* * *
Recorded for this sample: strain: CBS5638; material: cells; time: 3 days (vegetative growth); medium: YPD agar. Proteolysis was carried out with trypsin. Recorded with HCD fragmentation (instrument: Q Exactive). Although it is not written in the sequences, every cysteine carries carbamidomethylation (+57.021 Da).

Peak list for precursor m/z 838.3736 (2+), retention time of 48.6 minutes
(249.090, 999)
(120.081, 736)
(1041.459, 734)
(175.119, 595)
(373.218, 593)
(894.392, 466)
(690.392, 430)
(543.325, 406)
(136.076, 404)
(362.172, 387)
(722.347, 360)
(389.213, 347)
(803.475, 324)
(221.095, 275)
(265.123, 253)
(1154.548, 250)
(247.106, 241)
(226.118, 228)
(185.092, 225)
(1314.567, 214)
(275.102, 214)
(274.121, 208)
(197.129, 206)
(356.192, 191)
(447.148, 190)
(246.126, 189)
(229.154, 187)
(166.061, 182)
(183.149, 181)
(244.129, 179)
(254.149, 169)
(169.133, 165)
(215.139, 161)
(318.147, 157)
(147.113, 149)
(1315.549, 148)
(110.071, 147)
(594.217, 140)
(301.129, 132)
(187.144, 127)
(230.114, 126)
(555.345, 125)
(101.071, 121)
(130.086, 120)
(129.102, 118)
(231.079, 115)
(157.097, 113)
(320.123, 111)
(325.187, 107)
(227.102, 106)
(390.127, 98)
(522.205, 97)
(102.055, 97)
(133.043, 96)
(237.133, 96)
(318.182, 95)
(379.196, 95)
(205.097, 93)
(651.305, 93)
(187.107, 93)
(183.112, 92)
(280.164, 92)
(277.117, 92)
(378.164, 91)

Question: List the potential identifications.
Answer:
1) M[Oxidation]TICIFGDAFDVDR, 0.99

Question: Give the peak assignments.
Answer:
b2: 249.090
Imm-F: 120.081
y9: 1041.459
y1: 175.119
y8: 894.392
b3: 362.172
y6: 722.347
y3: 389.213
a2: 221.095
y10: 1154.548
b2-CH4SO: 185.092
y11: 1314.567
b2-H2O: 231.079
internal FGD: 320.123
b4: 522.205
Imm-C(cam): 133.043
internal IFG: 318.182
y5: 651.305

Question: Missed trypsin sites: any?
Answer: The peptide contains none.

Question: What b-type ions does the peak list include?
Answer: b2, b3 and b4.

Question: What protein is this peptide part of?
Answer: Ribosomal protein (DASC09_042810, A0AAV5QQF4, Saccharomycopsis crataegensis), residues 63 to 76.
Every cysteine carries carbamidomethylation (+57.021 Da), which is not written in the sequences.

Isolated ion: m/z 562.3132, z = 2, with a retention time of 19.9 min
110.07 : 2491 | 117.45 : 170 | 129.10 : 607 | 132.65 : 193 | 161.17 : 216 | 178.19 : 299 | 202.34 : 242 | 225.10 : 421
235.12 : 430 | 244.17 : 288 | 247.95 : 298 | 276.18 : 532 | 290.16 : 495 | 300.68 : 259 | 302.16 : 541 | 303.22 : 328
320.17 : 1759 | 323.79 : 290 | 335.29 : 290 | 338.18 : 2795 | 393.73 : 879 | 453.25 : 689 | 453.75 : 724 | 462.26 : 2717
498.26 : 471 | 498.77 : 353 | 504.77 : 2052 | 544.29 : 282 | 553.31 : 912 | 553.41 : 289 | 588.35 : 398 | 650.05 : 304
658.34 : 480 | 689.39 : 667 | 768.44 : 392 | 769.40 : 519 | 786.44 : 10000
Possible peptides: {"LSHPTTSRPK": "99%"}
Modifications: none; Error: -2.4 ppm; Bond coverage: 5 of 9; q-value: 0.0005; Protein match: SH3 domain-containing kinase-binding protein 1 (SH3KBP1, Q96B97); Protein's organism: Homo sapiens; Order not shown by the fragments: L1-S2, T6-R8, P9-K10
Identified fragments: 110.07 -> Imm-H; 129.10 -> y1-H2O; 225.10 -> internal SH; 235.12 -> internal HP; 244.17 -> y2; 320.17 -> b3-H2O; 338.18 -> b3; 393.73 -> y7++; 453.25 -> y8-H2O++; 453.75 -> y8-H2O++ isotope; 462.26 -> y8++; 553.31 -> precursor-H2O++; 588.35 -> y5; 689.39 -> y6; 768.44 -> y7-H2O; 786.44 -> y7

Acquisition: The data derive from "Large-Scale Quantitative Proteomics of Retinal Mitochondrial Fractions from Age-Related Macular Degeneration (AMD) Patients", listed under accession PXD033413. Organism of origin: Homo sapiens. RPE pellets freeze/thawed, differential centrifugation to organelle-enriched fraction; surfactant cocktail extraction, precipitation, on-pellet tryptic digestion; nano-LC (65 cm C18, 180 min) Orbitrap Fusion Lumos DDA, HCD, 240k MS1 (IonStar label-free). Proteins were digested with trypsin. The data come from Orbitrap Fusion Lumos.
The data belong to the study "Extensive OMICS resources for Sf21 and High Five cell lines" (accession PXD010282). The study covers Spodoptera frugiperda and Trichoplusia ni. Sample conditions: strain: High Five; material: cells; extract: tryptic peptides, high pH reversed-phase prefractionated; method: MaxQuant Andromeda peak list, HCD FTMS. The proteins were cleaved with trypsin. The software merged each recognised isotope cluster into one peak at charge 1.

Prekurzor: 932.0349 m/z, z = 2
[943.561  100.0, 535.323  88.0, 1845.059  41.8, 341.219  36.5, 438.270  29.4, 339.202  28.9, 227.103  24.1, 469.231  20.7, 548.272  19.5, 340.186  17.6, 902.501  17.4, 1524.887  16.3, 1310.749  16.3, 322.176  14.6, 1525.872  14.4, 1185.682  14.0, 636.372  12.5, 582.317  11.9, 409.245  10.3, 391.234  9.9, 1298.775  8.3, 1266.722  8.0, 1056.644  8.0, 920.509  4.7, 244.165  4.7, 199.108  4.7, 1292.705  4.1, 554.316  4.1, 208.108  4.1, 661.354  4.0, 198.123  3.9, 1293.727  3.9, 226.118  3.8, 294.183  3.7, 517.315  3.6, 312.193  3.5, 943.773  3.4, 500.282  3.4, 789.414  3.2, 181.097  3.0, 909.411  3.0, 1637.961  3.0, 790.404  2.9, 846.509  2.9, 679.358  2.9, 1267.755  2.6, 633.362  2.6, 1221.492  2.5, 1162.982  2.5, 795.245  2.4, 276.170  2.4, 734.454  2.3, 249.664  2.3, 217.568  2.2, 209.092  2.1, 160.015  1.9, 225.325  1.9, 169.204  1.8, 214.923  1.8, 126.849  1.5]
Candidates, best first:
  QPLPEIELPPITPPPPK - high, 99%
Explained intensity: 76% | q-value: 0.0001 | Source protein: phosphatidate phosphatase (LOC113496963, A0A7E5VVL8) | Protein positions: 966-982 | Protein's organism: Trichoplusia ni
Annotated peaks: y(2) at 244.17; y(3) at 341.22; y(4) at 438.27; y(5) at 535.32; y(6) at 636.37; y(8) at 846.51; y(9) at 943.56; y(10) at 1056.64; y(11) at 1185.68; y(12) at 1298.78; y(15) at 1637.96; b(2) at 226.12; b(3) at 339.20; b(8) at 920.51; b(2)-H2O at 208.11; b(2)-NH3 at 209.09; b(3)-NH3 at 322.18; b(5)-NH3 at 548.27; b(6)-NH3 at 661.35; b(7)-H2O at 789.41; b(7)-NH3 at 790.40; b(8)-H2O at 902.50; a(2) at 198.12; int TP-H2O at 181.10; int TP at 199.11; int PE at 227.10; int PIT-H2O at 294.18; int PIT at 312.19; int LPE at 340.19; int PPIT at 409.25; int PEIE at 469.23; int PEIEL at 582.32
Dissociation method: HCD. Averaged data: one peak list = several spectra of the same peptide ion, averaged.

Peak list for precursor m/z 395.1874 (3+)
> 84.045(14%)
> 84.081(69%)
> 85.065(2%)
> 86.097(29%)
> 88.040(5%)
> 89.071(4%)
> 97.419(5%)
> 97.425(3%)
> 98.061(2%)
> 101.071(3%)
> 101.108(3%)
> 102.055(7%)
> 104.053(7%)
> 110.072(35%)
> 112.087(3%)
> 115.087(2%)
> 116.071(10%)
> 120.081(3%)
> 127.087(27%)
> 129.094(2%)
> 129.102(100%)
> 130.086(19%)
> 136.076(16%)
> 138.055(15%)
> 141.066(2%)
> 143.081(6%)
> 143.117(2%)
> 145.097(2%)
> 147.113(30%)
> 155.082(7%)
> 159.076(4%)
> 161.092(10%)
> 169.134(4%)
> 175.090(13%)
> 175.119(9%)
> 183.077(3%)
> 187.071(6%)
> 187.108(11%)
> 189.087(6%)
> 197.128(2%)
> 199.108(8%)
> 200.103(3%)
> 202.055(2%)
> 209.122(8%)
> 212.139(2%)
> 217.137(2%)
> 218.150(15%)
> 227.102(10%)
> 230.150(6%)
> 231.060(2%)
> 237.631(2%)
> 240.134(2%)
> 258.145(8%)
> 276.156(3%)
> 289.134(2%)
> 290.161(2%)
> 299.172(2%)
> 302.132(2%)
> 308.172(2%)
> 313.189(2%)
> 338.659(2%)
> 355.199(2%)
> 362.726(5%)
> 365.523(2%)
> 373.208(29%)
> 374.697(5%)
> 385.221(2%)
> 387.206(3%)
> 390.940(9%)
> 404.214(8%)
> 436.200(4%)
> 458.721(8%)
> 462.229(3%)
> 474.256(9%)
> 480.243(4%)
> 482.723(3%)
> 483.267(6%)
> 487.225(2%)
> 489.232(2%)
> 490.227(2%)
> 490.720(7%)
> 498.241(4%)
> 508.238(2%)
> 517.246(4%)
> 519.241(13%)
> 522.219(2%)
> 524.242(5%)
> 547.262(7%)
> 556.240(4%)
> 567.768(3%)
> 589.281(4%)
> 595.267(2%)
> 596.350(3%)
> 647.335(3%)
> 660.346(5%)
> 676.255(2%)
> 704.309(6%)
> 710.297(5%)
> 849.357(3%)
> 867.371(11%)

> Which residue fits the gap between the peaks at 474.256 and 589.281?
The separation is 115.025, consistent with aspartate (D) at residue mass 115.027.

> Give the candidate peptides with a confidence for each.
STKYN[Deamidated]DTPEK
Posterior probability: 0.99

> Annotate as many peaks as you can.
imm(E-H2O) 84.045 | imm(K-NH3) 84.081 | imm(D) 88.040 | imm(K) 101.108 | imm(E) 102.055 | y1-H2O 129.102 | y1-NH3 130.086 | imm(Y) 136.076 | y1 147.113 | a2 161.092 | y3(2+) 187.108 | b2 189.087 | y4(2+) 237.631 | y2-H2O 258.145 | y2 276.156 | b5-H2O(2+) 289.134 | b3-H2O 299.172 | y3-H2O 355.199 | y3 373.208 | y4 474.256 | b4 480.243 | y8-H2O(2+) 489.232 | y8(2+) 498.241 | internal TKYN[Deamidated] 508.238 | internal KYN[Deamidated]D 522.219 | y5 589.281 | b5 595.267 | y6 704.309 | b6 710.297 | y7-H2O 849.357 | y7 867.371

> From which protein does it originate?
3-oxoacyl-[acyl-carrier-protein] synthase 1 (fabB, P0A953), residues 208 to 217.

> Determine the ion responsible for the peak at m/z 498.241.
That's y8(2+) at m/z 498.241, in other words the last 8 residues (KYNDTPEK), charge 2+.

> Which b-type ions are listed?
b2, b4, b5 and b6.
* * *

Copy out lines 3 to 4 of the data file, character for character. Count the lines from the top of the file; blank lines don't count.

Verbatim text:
(249.090, 999)
(120.081, 736)